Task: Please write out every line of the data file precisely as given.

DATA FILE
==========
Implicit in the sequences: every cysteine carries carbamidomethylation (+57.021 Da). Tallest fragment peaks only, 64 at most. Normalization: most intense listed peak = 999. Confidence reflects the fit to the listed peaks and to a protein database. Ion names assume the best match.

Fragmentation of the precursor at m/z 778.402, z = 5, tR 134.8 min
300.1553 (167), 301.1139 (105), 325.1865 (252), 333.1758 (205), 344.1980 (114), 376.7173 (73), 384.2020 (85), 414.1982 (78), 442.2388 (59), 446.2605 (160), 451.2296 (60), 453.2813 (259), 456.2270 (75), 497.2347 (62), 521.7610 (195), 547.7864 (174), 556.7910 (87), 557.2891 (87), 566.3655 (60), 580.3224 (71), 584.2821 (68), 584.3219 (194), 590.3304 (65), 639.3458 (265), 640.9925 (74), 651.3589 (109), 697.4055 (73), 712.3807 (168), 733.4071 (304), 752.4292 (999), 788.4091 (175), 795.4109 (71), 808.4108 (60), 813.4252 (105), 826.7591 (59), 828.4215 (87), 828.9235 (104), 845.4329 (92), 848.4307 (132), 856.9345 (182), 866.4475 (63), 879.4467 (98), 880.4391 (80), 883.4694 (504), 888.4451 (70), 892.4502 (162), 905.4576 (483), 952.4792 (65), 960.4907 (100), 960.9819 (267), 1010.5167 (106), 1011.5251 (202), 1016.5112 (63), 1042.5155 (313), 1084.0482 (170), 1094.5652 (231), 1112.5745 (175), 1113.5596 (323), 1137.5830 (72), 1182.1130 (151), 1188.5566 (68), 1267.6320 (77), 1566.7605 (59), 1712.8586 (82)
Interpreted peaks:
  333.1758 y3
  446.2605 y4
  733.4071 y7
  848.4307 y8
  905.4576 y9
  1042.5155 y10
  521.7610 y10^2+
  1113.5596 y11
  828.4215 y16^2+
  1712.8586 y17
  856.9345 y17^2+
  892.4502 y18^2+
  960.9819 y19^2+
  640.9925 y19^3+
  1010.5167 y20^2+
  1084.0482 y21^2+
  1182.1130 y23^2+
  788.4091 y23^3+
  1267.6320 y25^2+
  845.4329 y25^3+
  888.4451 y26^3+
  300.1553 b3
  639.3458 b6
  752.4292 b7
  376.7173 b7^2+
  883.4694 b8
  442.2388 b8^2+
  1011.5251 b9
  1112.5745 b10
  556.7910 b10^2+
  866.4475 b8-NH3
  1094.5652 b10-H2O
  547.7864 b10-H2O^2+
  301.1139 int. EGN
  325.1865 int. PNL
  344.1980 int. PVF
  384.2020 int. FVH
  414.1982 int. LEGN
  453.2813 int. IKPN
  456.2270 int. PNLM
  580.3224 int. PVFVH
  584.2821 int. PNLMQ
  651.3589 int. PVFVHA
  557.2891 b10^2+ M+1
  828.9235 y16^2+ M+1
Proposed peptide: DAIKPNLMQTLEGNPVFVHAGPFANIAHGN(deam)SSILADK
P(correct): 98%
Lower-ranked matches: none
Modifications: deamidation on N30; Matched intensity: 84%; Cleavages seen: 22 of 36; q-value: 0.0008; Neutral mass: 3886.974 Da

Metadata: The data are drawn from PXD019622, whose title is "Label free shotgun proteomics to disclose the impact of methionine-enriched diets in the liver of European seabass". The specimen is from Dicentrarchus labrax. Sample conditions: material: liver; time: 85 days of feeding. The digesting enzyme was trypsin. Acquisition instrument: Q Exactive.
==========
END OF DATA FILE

Implicit in the sequences: every cysteine carries carbamidomethylation (+57.021 Da). Tallest fragment peaks only, 64 at most. Normalization: most intense listed peak = 999. Confidence reflects the fit to the listed peaks and to a protein database. Ion names assume the best match.

Fragmentation of the precursor at m/z 778.402, z = 5, tR 134.8 min
300.1553 (167), 301.1139 (105), 325.1865 (252), 333.1758 (205), 344.1980 (114), 376.7173 (73), 384.2020 (85), 414.1982 (78), 442.2388 (59), 446.2605 (160), 451.2296 (60), 453.2813 (259), 456.2270 (75), 497.2347 (62), 521.7610 (195), 547.7864 (174), 556.7910 (87), 557.2891 (87), 566.3655 (60), 580.3224 (71), 584.2821 (68), 584.3219 (194), 590.3304 (65), 639.3458 (265), 640.9925 (74), 651.3589 (109), 697.4055 (73), 712.3807 (168), 733.4071 (304), 752.4292 (999), 788.4091 (175), 795.4109 (71), 808.4108 (60), 813.4252 (105), 826.7591 (59), 828.4215 (87), 828.9235 (104), 845.4329 (92), 848.4307 (132), 856.9345 (182), 866.4475 (63), 879.4467 (98), 880.4391 (80), 883.4694 (504), 888.4451 (70), 892.4502 (162), 905.4576 (483), 952.4792 (65), 960.4907 (100), 960.9819 (267), 1010.5167 (106), 1011.5251 (202), 1016.5112 (63), 1042.5155 (313), 1084.0482 (170), 1094.5652 (231), 1112.5745 (175), 1113.5596 (323), 1137.5830 (72), 1182.1130 (151), 1188.5566 (68), 1267.6320 (77), 1566.7605 (59), 1712.8586 (82)
Interpreted peaks:
  333.1758 y3
  446.2605 y4
  733.4071 y7
  848.4307 y8
  905.4576 y9
  1042.5155 y10
  521.7610 y10^2+
  1113.5596 y11
  828.4215 y16^2+
  1712.8586 y17
  856.9345 y17^2+
  892.4502 y18^2+
  960.9819 y19^2+
  640.9925 y19^3+
  1010.5167 y20^2+
  1084.0482 y21^2+
  1182.1130 y23^2+
  788.4091 y23^3+
  1267.6320 y25^2+
  845.4329 y25^3+
  888.4451 y26^3+
  300.1553 b3
  639.3458 b6
  752.4292 b7
  376.7173 b7^2+
  883.4694 b8
  442.2388 b8^2+
  1011.5251 b9
  1112.5745 b10
  556.7910 b10^2+
  866.4475 b8-NH3
  1094.5652 b10-H2O
  547.7864 b10-H2O^2+
  301.1139 int. EGN
  325.1865 int. PNL
  344.1980 int. PVF
  384.2020 int. FVH
  414.1982 int. LEGN
  453.2813 int. IKPN
  456.2270 int. PNLM
  580.3224 int. PVFVH
  584.2821 int. PNLMQ
  651.3589 int. PVFVHA
  557.2891 b10^2+ M+1
  828.9235 y16^2+ M+1
Proposed peptide: DAIKPNLMQTLEGNPVFVHAGPFANIAHGN(deam)SSILADK
P(correct): 98%
Lower-ranked matches: none
Modifications: deamidation on N30; Matched intensity: 84%; Cleavages seen: 22 of 36; q-value: 0.0008; Neutral mass: 3886.974 Da

Metadata: The data are drawn from PXD019622, whose title is "Label free shotgun proteomics to disclose the impact of methionine-enriched diets in the liver of European seabass". The specimen is from Dicentrarchus labrax. Sample conditions: material: liver; time: 85 days of feeding. The digesting enzyme was trypsin. Acquisition instrument: Q Exactive.